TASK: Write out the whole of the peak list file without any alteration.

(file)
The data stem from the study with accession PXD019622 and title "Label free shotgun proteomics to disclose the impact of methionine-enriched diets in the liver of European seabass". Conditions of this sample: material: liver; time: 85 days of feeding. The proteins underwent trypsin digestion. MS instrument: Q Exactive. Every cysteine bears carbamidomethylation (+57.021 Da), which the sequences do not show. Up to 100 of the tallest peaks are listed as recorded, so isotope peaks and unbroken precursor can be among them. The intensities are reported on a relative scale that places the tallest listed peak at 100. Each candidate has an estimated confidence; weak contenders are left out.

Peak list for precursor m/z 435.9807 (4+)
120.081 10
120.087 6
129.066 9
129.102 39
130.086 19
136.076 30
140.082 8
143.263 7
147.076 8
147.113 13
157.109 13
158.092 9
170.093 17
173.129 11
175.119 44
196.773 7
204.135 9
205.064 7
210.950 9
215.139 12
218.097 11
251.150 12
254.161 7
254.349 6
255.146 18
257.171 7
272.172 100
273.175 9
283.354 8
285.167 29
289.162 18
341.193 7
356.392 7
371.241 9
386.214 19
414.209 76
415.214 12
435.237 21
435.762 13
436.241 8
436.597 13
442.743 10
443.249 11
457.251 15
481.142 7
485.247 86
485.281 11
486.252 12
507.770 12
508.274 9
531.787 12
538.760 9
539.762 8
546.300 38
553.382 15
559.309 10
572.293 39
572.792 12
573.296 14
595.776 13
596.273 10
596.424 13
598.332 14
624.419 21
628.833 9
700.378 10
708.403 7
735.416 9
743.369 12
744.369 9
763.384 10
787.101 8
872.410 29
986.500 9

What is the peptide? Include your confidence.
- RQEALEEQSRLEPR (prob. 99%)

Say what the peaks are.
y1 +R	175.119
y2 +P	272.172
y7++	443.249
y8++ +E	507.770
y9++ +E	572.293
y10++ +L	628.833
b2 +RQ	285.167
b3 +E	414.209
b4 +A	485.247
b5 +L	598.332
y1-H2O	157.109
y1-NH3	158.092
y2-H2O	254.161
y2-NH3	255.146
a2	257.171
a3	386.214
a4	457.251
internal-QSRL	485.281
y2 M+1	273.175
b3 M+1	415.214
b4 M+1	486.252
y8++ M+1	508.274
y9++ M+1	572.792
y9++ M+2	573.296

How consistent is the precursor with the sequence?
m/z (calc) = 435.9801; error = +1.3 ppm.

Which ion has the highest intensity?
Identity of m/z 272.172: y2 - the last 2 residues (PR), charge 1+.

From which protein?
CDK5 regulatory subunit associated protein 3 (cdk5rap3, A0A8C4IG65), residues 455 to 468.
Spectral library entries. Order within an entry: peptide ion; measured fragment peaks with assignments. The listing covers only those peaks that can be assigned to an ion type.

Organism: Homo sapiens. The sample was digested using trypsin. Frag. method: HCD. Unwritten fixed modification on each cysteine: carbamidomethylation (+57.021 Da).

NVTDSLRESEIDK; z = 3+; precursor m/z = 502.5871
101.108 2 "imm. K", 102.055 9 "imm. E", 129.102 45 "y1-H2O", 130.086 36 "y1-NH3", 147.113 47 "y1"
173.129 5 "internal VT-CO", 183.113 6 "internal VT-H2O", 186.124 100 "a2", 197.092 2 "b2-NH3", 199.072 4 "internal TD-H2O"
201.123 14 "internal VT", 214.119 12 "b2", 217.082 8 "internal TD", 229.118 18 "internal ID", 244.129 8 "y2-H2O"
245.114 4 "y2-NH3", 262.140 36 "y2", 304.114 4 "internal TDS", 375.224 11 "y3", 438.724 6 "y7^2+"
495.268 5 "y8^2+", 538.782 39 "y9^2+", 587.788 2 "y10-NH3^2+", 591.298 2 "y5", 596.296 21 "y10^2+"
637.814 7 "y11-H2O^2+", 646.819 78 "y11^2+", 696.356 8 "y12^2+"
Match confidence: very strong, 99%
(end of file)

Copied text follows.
The data stem from the study with accession PXD019622 and title "Label free shotgun proteomics to disclose the impact of methionine-enriched diets in the liver of European seabass". Conditions of this sample: material: liver; time: 85 days of feeding. The proteins underwent trypsin digestion. MS instrument: Q Exactive. Every cysteine bears carbamidomethylation (+57.021 Da), which the sequences do not show. Up to 100 of the tallest peaks are listed as recorded, so isotope peaks and unbroken precursor can be among them. The intensities are reported on a relative scale that places the tallest listed peak at 100. Each candidate has an estimated confidence; weak contenders are left out.

Peak list for precursor m/z 435.9807 (4+)
120.081 10
120.087 6
129.066 9
129.102 39
130.086 19
136.076 30
140.082 8
143.263 7
147.076 8
147.113 13
157.109 13
158.092 9
170.093 17
173.129 11
175.119 44
196.773 7
204.135 9
205.064 7
210.950 9
215.139 12
218.097 11
251.150 12
254.161 7
254.349 6
255.146 18
257.171 7
272.172 100
273.175 9
283.354 8
285.167 29
289.162 18
341.193 7
356.392 7
371.241 9
386.214 19
414.209 76
415.214 12
435.237 21
435.762 13
436.241 8
436.597 13
442.743 10
443.249 11
457.251 15
481.142 7
485.247 86
485.281 11
486.252 12
507.770 12
508.274 9
531.787 12
538.760 9
539.762 8
546.300 38
553.382 15
559.309 10
572.293 39
572.792 12
573.296 14
595.776 13
596.273 10
596.424 13
598.332 14
624.419 21
628.833 9
700.378 10
708.403 7
735.416 9
743.369 12
744.369 9
763.384 10
787.101 8
872.410 29
986.500 9

What is the peptide? Include your confidence.
- RQEALEEQSRLEPR (prob. 99%)

Say what the peaks are.
y1 +R	175.119
y2 +P	272.172
y7++	443.249
y8++ +E	507.770
y9++ +E	572.293
y10++ +L	628.833
b2 +RQ	285.167
b3 +E	414.209
b4 +A	485.247
b5 +L	598.332
y1-H2O	157.109
y1-NH3	158.092
y2-H2O	254.161
y2-NH3	255.146
a2	257.171
a3	386.214
a4	457.251
internal-QSRL	485.281
y2 M+1	273.175
b3 M+1	415.214
b4 M+1	486.252
y8++ M+1	508.274
y9++ M+1	572.792
y9++ M+2	573.296

How consistent is the precursor with the sequence?
m/z (calc) = 435.9801; error = +1.3 ppm.

Which ion has the highest intensity?
Identity of m/z 272.172: y2 - the last 2 residues (PR), charge 1+.

From which protein?
CDK5 regulatory subunit associated protein 3 (cdk5rap3, A0A8C4IG65), residues 455 to 468.
Spectral library entries. Order within an entry: peptide ion; measured fragment peaks with assignments. The listing covers only those peaks that can be assigned to an ion type.

Organism: Homo sapiens. The sample was digested using trypsin. Frag. method: HCD. Unwritten fixed modification on each cysteine: carbamidomethylation (+57.021 Da).

NVTDSLRESEIDK; z = 3+; precursor m/z = 502.5871
101.108 2 "imm. K", 102.055 9 "imm. E", 129.102 45 "y1-H2O", 130.086 36 "y1-NH3", 147.113 47 "y1"
173.129 5 "internal VT-CO", 183.113 6 "internal VT-H2O", 186.124 100 "a2", 197.092 2 "b2-NH3", 199.072 4 "internal TD-H2O"
201.123 14 "internal VT", 214.119 12 "b2", 217.082 8 "internal TD", 229.118 18 "internal ID", 244.129 8 "y2-H2O"
245.114 4 "y2-NH3", 262.140 36 "y2", 304.114 4 "internal TDS", 375.224 11 "y3", 438.724 6 "y7^2+"
495.268 5 "y8^2+", 538.782 39 "y9^2+", 587.788 2 "y10-NH3^2+", 591.298 2 "y5", 596.296 21 "y10^2+"
637.814 7 "y11-H2O^2+", 646.819 78 "y11^2+", 696.356 8 "y12^2+"
Match confidence: very strong, 99%